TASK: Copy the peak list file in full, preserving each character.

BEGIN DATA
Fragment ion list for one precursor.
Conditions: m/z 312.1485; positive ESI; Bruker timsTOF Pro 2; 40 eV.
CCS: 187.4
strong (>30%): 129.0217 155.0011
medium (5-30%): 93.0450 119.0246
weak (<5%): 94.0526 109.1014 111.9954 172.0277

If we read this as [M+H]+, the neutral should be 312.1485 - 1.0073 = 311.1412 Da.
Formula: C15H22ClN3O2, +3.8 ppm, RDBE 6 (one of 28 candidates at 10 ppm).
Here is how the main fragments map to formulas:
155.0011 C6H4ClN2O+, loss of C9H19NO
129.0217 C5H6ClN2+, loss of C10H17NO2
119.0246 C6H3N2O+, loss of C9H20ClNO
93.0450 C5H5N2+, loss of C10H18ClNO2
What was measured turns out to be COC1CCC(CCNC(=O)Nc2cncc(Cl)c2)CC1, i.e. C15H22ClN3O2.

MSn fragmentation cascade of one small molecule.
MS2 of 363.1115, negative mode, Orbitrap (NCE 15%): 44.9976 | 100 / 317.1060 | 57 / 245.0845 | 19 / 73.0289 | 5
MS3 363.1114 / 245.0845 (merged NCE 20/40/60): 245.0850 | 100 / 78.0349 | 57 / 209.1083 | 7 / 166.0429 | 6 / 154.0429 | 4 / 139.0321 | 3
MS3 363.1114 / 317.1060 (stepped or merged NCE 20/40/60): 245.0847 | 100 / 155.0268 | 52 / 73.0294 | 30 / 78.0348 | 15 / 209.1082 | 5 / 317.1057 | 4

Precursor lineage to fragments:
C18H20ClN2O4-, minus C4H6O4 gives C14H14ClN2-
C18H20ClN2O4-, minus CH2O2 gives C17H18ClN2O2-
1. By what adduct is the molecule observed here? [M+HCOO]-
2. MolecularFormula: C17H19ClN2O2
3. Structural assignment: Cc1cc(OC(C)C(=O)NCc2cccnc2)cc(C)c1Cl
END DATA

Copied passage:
Fragment ion list for one precursor.
Conditions: m/z 312.1485; positive ESI; Bruker timsTOF Pro 2; 40 eV.
CCS: 187.4
strong (>30%): 129.0217 155.0011
medium (5-30%): 93.0450 119.0246
weak (<5%): 94.0526 109.1014 111.9954 172.0277

If we read this as [M+H]+, the neutral should be 312.1485 - 1.0073 = 311.1412 Da.
Formula: C15H22ClN3O2, +3.8 ppm, RDBE 6 (one of 28 candidates at 10 ppm).
Here is how the main fragments map to formulas:
155.0011 C6H4ClN2O+, loss of C9H19NO
129.0217 C5H6ClN2+, loss of C10H17NO2
119.0246 C6H3N2O+, loss of C9H20ClNO
93.0450 C5H5N2+, loss of C10H18ClNO2
What was measured turns out to be COC1CCC(CCNC(=O)Nc2cncc(Cl)c2)CC1, i.e. C15H22ClN3O2.

MSn fragmentation cascade of one small molecule.
MS2 of 363.1115, negative mode, Orbitrap (NCE 15%): 44.9976 | 100 / 317.1060 | 57 / 245.0845 | 19 / 73.0289 | 5
MS3 363.1114 / 245.0845 (merged NCE 20/40/60): 245.0850 | 100 / 78.0349 | 57 / 209.1083 | 7 / 166.0429 | 6 / 154.0429 | 4 / 139.0321 | 3
MS3 363.1114 / 317.1060 (stepped or merged NCE 20/40/60): 245.0847 | 100 / 155.0268 | 52 / 73.0294 | 30 / 78.0348 | 15 / 209.1082 | 5 / 317.1057 | 4

Precursor lineage to fragments:
C18H20ClN2O4-, minus C4H6O4 gives C14H14ClN2-
C18H20ClN2O4-, minus CH2O2 gives C17H18ClN2O2-
1. By what adduct is the molecule observed here? [M+HCOO]-
2. MolecularFormula: C17H19ClN2O2
3. Structural assignment: Cc1cc(OC(C)C(=O)NCc2cccnc2)cc(C)c1Cl